By the time Ramsay became police chief in Duluth, he had built many relationships over the years and knew the lay of the land.

“When I was a beat cop and worked the bars, I knew that at least half the bar had my back,” Ramsay said. “And you know, when I got surrounded or whatever, I had half the bar come to my aid.”

During the Saturday news conference, Ramsay said he didn’t know whether the Pandora and Indigo clubs had been helpful partners with the police in the past but that in his previous experience, some bar owners he worked with in Duluth had not thought it was their duty to help the police.

If a bar owner ever showed reticence about working with the police to help fight crime, it was typical of Ramsay or one of his officers to meet with the bar owners and talk about how businesses get better by reducing violence, according to Tusken, who served under Ramsay for nine years. “It’s a paradigm shift,” Tusken said. “As stewards of our community, it’s important we all are doing our part that everyone is safe.”

But Duluth doesn’t have any bars or clubs that serve a predominantly black or Hispanic clientele, according to Tusken.

Ramsay was known in Duluth for reaching out to minority groups, according to articles in the local paper there, and has been reaching out to minority groups in Wichita, including activists who had previously sometimes been ignored, according to Birzer, the WSU professor who was on the committee that recommended hiring Ramsay.

In Duluth, Ramsay implemented body cameras, formed a citizen review board in 2012 and even took some heat within his department for firing an officer for using excessive force on an American Indian man, all signs that he would work actively with minority communities in Wichita.

When he singled out Pandora and Indigo Lounge in Wichita, Ramsay said, he didn’t realize those clubs served a largely minority clientele. So he was surprised by a complaint from Indigo’s owners, who said his response unfairly targeted the only two minority clubs in Old Town while ignoring other Old Town drinking spots.

Moving forward, looking back

Ramsay is planning to meet with the owners of Pandora and Indigo Lounge on Wednesday and Thursday to talk about how they and the police can work together.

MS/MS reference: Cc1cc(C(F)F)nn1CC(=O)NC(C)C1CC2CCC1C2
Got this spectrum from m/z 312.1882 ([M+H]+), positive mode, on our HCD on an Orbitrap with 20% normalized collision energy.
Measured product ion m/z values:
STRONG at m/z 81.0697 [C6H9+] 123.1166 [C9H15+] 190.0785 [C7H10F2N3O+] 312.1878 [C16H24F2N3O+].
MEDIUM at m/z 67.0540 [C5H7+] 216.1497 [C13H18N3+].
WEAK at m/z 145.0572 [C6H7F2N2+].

“I don’t want people to feel they are being picked on. I don’t want people to feel that we’re randomly picking out places,” Ramsay said. “So one of my goals in meeting with these bar owners is to go over the statistics and talk about things they can do so we don’t have this violence.”

But even if he did not have all the data or didn’t yet understand all the relationships involved, the crime warranted a swift response, he said.

“The trigger for all this is we had four people get shot; that’s a serious, serious issue,” Ramsay said. “For us to not take some kind of strong action to make sure this didn’t happen again, we’d be remiss in our duties, no matter where the action occurred.”

The need for a swift response was especially important in Old Town, according to Ramsay, because of its role in Wichita’s economy. Ramsay showed up in Old Town the night after the shooting.

“That’s a great economic revitalization story down there, and we want to make sure it’s safe for people to go,” Ramsay said. “If people are scared to go down there, that’s going to hurt business.”

Ramsay was able to make tough, unpopular decisions in Duluth but still maintain the support of his officers and the community, according to Tusken, because he spent significant time building relationships.

“He is aware that in police work, you have got to have a bank of relationship capital,” Tusken said. “And at times, you are going to take deposits on that.”

Oliver Morrison: 316-268-6499, @ORMorrison